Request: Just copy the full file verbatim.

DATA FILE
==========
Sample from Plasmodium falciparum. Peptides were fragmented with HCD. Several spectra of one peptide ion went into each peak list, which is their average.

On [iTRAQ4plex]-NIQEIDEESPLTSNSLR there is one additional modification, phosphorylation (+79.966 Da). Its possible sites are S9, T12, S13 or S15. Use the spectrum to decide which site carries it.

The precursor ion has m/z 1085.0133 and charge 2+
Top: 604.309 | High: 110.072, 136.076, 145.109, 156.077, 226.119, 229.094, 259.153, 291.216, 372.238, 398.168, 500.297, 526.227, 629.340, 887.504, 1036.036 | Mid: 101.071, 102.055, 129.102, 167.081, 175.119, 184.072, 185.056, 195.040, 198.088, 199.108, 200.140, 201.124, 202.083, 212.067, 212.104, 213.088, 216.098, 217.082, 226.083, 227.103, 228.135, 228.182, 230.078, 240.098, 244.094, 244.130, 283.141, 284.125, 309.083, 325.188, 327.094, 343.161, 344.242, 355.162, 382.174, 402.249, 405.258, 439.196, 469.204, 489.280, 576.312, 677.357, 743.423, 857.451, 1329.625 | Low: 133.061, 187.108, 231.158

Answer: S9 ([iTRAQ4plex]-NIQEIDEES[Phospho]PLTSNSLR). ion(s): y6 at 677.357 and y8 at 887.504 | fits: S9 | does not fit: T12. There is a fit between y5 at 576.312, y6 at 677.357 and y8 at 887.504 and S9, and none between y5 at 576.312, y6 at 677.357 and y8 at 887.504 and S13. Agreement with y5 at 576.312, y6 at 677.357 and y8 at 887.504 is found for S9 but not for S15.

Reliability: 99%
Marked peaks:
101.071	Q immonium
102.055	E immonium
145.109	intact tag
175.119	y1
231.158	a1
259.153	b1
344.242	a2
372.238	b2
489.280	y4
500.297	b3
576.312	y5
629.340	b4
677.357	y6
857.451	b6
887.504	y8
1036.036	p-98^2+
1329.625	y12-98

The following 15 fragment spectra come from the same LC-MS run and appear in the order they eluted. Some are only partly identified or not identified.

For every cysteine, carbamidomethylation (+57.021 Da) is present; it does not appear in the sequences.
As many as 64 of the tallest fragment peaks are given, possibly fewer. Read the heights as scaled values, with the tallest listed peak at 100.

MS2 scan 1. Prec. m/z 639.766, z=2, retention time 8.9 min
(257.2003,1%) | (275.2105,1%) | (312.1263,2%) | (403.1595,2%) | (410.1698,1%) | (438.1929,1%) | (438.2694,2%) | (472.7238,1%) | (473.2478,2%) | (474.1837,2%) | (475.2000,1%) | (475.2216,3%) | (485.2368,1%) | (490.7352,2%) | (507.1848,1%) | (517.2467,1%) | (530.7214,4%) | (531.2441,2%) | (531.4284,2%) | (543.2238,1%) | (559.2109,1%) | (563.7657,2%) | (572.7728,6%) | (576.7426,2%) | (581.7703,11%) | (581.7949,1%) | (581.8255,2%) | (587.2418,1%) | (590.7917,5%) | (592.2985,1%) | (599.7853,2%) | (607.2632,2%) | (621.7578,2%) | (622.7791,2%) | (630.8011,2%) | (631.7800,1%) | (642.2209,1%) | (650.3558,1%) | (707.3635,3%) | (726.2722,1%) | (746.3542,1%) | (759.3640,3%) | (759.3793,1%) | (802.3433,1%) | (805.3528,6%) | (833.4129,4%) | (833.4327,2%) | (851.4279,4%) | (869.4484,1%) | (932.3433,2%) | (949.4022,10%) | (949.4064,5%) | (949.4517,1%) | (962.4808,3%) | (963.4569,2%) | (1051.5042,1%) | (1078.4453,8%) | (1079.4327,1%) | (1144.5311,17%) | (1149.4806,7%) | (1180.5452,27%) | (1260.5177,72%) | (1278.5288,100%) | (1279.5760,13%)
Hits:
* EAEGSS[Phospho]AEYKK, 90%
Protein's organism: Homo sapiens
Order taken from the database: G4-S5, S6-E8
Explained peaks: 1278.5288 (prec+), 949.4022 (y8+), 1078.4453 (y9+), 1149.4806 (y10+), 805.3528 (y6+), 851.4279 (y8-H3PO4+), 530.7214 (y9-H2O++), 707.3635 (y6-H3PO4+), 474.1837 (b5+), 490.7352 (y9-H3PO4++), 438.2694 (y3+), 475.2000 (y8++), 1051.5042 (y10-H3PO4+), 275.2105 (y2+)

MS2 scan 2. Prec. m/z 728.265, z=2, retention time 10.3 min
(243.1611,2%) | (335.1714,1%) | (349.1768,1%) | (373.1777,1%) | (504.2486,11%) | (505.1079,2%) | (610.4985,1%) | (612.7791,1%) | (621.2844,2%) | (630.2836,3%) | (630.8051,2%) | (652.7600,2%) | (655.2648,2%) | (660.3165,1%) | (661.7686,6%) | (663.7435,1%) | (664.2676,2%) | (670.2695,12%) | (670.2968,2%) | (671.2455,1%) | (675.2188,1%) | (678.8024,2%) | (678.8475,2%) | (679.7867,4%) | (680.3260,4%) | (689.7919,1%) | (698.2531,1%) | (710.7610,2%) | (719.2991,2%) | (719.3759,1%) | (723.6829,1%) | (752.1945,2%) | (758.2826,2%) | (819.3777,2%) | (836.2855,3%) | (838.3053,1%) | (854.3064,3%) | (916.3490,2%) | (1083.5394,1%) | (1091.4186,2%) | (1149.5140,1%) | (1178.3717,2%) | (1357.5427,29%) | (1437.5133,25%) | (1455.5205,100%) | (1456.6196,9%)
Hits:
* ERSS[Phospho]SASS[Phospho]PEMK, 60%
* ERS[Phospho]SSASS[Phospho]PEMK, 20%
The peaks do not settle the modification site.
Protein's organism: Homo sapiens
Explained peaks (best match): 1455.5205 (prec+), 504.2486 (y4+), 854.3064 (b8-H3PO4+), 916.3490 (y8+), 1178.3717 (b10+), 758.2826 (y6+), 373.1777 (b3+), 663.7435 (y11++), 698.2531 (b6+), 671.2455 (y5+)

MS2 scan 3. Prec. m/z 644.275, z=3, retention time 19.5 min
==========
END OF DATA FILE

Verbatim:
Sample from Plasmodium falciparum. Peptides were fragmented with HCD. Several spectra of one peptide ion went into each peak list, which is their average.

On [iTRAQ4plex]-NIQEIDEESPLTSNSLR there is one additional modification, phosphorylation (+79.966 Da). Its possible sites are S9, T12, S13 or S15. Use the spectrum to decide which site carries it.

The precursor ion has m/z 1085.0133 and charge 2+
Top: 604.309 | High: 110.072, 136.076, 145.109, 156.077, 226.119, 229.094, 259.153, 291.216, 372.238, 398.168, 500.297, 526.227, 629.340, 887.504, 1036.036 | Mid: 101.071, 102.055, 129.102, 167.081, 175.119, 184.072, 185.056, 195.040, 198.088, 199.108, 200.140, 201.124, 202.083, 212.067, 212.104, 213.088, 216.098, 217.082, 226.083, 227.103, 228.135, 228.182, 230.078, 240.098, 244.094, 244.130, 283.141, 284.125, 309.083, 325.188, 327.094, 343.161, 344.242, 355.162, 382.174, 402.249, 405.258, 439.196, 469.204, 489.280, 576.312, 677.357, 743.423, 857.451, 1329.625 | Low: 133.061, 187.108, 231.158

Answer: S9 ([iTRAQ4plex]-NIQEIDEES[Phospho]PLTSNSLR). ion(s): y6 at 677.357 and y8 at 887.504 | fits: S9 | does not fit: T12. There is a fit between y5 at 576.312, y6 at 677.357 and y8 at 887.504 and S9, and none between y5 at 576.312, y6 at 677.357 and y8 at 887.504 and S13. Agreement with y5 at 576.312, y6 at 677.357 and y8 at 887.504 is found for S9 but not for S15.

Reliability: 99%
Marked peaks:
101.071	Q immonium
102.055	E immonium
145.109	intact tag
175.119	y1
231.158	a1
259.153	b1
344.242	a2
372.238	b2
489.280	y4
500.297	b3
576.312	y5
629.340	b4
677.357	y6
857.451	b6
887.504	y8
1036.036	p-98^2+
1329.625	y12-98

The following 15 fragment spectra come from the same LC-MS run and appear in the order they eluted. Some are only partly identified or not identified.

For every cysteine, carbamidomethylation (+57.021 Da) is present; it does not appear in the sequences.
As many as 64 of the tallest fragment peaks are given, possibly fewer. Read the heights as scaled values, with the tallest listed peak at 100.

MS2 scan 1. Prec. m/z 639.766, z=2, retention time 8.9 min
(257.2003,1%) | (275.2105,1%) | (312.1263,2%) | (403.1595,2%) | (410.1698,1%) | (438.1929,1%) | (438.2694,2%) | (472.7238,1%) | (473.2478,2%) | (474.1837,2%) | (475.2000,1%) | (475.2216,3%) | (485.2368,1%) | (490.7352,2%) | (507.1848,1%) | (517.2467,1%) | (530.7214,4%) | (531.2441,2%) | (531.4284,2%) | (543.2238,1%) | (559.2109,1%) | (563.7657,2%) | (572.7728,6%) | (576.7426,2%) | (581.7703,11%) | (581.7949,1%) | (581.8255,2%) | (587.2418,1%) | (590.7917,5%) | (592.2985,1%) | (599.7853,2%) | (607.2632,2%) | (621.7578,2%) | (622.7791,2%) | (630.8011,2%) | (631.7800,1%) | (642.2209,1%) | (650.3558,1%) | (707.3635,3%) | (726.2722,1%) | (746.3542,1%) | (759.3640,3%) | (759.3793,1%) | (802.3433,1%) | (805.3528,6%) | (833.4129,4%) | (833.4327,2%) | (851.4279,4%) | (869.4484,1%) | (932.3433,2%) | (949.4022,10%) | (949.4064,5%) | (949.4517,1%) | (962.4808,3%) | (963.4569,2%) | (1051.5042,1%) | (1078.4453,8%) | (1079.4327,1%) | (1144.5311,17%) | (1149.4806,7%) | (1180.5452,27%) | (1260.5177,72%) | (1278.5288,100%) | (1279.5760,13%)
Hits:
* EAEGSS[Phospho]AEYKK, 90%
Protein's organism: Homo sapiens
Order taken from the database: G4-S5, S6-E8
Explained peaks: 1278.5288 (prec+), 949.4022 (y8+), 1078.4453 (y9+), 1149.4806 (y10+), 805.3528 (y6+), 851.4279 (y8-H3PO4+), 530.7214 (y9-H2O++), 707.3635 (y6-H3PO4+), 474.1837 (b5+), 490.7352 (y9-H3PO4++), 438.2694 (y3+), 475.2000 (y8++), 1051.5042 (y10-H3PO4+), 275.2105 (y2+)

MS2 scan 2. Prec. m/z 728.265, z=2, retention time 10.3 min
(243.1611,2%) | (335.1714,1%) | (349.1768,1%) | (373.1777,1%) | (504.2486,11%) | (505.1079,2%) | (610.4985,1%) | (612.7791,1%) | (621.2844,2%) | (630.2836,3%) | (630.8051,2%) | (652.7600,2%) | (655.2648,2%) | (660.3165,1%) | (661.7686,6%) | (663.7435,1%) | (664.2676,2%) | (670.2695,12%) | (670.2968,2%) | (671.2455,1%) | (675.2188,1%) | (678.8024,2%) | (678.8475,2%) | (679.7867,4%) | (680.3260,4%) | (689.7919,1%) | (698.2531,1%) | (710.7610,2%) | (719.2991,2%) | (719.3759,1%) | (723.6829,1%) | (752.1945,2%) | (758.2826,2%) | (819.3777,2%) | (836.2855,3%) | (838.3053,1%) | (854.3064,3%) | (916.3490,2%) | (1083.5394,1%) | (1091.4186,2%) | (1149.5140,1%) | (1178.3717,2%) | (1357.5427,29%) | (1437.5133,25%) | (1455.5205,100%) | (1456.6196,9%)
Hits:
* ERSS[Phospho]SASS[Phospho]PEMK, 60%
* ERS[Phospho]SSASS[Phospho]PEMK, 20%
The peaks do not settle the modification site.
Protein's organism: Homo sapiens
Explained peaks (best match): 1455.5205 (prec+), 504.2486 (y4+), 854.3064 (b8-H3PO4+), 916.3490 (y8+), 1178.3717 (b10+), 758.2826 (y6+), 373.1777 (b3+), 663.7435 (y11++), 698.2531 (b6+), 671.2455 (y5+)

MS2 scan 3. Prec. m/z 644.275, z=3, retention time 19.5 min